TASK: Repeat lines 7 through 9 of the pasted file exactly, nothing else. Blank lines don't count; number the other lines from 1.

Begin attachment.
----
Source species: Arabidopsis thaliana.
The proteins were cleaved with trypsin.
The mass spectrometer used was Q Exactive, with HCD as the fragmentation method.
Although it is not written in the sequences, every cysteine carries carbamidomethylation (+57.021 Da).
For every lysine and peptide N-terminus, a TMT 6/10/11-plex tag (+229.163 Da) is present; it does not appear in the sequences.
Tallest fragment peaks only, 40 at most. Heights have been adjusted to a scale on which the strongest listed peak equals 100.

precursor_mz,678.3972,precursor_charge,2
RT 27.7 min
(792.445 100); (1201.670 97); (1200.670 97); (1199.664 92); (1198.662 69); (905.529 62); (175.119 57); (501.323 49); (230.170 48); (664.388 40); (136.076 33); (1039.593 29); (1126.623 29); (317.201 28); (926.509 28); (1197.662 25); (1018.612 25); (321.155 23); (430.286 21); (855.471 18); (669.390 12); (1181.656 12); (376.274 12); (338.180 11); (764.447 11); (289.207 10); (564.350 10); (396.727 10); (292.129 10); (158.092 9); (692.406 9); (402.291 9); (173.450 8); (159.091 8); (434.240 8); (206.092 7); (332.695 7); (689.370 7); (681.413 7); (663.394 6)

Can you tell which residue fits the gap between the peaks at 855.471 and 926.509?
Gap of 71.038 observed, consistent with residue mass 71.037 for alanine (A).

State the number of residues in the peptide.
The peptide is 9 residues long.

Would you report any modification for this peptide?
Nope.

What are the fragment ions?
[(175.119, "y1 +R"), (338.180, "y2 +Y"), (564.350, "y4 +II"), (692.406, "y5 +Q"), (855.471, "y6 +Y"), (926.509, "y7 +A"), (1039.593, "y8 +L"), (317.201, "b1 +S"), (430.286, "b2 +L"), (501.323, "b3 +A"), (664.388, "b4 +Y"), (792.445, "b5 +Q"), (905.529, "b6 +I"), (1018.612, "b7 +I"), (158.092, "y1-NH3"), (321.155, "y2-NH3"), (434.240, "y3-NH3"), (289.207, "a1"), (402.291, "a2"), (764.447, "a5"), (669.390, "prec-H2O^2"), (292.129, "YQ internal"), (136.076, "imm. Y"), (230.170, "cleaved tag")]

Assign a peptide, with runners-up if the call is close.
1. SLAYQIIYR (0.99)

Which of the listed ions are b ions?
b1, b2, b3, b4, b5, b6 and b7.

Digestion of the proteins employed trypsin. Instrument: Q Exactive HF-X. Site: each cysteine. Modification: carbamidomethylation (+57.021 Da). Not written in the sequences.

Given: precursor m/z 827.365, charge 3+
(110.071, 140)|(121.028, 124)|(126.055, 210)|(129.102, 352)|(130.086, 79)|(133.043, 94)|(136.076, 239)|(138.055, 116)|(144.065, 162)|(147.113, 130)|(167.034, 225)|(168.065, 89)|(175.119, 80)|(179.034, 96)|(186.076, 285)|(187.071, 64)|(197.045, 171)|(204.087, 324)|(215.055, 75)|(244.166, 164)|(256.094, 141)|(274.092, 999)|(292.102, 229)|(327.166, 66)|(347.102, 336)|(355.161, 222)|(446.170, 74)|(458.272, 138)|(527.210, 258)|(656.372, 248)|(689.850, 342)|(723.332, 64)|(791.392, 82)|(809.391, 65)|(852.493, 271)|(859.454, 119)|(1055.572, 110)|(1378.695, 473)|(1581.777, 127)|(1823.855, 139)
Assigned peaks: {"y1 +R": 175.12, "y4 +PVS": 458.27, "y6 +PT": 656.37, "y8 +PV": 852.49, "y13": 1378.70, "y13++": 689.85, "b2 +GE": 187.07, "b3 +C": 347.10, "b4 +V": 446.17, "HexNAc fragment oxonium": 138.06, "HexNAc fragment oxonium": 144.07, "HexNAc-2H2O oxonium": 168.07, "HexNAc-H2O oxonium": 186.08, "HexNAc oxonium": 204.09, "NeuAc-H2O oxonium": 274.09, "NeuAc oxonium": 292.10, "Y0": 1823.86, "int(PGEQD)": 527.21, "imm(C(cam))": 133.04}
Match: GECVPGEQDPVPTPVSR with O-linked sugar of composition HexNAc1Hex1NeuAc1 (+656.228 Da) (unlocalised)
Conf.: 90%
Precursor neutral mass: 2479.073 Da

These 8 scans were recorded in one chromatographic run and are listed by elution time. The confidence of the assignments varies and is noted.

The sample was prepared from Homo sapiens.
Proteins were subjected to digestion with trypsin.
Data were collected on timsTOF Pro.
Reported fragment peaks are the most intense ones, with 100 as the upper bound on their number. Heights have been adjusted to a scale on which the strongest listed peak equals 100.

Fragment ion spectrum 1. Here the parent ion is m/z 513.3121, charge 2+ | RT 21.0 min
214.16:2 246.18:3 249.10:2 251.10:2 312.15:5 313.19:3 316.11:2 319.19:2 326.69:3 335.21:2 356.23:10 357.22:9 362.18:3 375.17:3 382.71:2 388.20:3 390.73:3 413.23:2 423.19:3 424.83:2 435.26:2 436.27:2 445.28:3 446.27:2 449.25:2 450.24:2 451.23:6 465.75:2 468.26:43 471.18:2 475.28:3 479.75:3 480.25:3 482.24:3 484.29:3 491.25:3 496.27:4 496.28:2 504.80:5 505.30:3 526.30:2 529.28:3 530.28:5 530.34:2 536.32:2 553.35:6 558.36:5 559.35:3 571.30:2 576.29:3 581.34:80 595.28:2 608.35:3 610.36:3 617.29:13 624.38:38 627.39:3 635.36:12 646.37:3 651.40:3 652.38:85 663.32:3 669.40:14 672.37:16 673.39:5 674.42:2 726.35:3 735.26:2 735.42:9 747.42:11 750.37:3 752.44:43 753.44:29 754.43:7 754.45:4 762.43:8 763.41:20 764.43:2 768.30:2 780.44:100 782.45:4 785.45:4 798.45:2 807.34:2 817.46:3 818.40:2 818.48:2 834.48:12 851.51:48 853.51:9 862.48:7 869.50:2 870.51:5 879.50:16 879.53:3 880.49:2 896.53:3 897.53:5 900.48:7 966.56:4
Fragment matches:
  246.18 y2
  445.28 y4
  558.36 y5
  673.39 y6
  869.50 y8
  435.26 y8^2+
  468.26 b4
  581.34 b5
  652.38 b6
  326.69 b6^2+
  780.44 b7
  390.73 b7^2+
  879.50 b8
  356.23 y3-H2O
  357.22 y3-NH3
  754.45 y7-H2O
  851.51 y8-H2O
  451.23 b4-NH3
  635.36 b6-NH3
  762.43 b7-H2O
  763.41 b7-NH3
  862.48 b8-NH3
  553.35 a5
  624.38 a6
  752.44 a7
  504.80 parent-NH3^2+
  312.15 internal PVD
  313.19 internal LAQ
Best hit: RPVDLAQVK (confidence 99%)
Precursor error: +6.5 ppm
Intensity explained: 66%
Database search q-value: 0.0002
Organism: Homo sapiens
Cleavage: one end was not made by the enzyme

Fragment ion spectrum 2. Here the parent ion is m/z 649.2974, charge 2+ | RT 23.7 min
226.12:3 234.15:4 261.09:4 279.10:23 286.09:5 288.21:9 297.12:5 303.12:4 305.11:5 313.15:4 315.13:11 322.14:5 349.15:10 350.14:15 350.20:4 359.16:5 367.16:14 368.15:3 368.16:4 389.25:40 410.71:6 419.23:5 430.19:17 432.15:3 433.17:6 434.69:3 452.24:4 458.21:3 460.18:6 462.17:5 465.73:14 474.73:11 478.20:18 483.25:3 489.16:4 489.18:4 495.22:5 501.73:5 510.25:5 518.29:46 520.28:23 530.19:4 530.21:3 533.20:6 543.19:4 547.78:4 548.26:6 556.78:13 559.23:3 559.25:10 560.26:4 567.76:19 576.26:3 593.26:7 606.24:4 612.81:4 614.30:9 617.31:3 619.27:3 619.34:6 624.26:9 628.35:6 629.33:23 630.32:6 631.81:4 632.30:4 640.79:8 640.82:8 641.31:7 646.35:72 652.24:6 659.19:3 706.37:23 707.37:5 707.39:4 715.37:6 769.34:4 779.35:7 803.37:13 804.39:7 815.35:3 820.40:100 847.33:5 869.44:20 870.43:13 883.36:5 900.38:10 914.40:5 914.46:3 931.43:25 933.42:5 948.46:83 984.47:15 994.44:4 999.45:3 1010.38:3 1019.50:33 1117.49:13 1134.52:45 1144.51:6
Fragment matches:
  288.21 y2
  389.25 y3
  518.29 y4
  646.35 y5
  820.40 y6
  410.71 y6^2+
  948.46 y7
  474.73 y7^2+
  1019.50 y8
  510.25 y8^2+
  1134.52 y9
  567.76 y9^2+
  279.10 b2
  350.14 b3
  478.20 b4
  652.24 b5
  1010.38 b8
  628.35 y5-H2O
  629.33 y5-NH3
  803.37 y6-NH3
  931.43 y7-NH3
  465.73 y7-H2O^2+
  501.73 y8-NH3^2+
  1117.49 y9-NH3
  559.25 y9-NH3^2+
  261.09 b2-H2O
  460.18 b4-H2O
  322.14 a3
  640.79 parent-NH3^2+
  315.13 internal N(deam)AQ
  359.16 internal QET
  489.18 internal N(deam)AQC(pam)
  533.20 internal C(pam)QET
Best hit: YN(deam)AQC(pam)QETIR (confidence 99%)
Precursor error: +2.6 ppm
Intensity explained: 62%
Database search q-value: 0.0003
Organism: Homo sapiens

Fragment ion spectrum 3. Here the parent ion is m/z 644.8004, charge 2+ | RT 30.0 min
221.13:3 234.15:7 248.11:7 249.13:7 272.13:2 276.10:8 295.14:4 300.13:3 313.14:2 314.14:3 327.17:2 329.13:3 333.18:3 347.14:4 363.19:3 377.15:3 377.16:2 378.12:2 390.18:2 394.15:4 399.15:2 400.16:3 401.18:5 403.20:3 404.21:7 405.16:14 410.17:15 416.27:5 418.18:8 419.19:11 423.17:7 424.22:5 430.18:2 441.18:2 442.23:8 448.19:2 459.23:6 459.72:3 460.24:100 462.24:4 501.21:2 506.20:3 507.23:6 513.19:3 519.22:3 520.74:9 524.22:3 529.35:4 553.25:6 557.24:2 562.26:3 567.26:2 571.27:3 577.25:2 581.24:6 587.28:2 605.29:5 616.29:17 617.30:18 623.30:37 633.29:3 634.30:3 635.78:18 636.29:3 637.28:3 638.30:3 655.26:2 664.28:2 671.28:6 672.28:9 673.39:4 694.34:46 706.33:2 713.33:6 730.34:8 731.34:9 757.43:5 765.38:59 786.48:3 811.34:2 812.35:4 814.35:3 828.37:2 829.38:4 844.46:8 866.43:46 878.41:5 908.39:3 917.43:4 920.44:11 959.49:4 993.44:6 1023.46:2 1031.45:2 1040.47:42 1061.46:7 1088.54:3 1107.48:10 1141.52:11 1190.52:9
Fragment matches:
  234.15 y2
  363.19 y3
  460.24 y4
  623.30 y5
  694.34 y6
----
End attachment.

precursor_mz,678.3972,precursor_charge,2
RT 27.7 min
(792.445 100); (1201.670 97); (1200.670 97); (1199.664 92); (1198.662 69); (905.529 62); (175.119 57); (501.323 49); (230.170 48); (664.388 40); (136.076 33); (1039.593 29); (1126.623 29); (317.201 28); (926.509 28); (1197.662 25); (1018.612 25); (321.155 23); (430.286 21); (855.471 18); (669.390 12); (1181.656 12); (376.274 12); (338.180 11); (764.447 11); (289.207 10); (564.350 10); (396.727 10); (292.129 10); (158.092 9); (692.406 9); (402.291 9); (173.450 8); (159.091 8); (434.240 8); (206.092 7); (332.695 7); (689.370 7); (681.413 7); (663.394 6)